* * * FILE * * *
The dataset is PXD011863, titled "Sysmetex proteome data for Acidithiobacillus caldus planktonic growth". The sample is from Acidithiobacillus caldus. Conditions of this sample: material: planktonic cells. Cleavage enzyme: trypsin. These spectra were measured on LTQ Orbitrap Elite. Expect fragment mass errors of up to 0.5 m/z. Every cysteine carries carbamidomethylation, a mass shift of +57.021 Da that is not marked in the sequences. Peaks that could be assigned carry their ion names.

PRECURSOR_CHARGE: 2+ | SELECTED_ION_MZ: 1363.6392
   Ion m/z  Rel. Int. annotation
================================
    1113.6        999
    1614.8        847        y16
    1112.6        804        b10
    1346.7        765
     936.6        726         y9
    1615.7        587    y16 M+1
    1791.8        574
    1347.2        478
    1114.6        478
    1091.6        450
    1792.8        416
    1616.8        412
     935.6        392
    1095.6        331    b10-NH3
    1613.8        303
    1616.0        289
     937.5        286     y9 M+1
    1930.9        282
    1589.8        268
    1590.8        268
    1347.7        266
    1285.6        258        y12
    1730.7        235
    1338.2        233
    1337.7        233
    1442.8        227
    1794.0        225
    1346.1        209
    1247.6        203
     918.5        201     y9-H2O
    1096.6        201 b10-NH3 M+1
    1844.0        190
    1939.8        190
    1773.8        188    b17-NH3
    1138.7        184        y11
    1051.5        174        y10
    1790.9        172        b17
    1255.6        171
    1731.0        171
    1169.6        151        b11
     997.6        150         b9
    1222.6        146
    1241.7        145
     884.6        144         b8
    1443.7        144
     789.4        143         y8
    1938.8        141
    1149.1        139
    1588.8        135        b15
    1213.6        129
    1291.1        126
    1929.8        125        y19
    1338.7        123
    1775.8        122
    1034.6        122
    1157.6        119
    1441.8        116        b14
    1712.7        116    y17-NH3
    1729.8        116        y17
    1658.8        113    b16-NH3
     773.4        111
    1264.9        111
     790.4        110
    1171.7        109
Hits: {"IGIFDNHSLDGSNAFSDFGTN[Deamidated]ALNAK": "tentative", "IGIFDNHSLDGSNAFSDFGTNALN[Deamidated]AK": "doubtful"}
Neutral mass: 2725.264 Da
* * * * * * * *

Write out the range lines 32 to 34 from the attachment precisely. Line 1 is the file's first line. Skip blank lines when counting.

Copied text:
    1346.1        209
    1247.6        203
     918.5        201     y9-H2O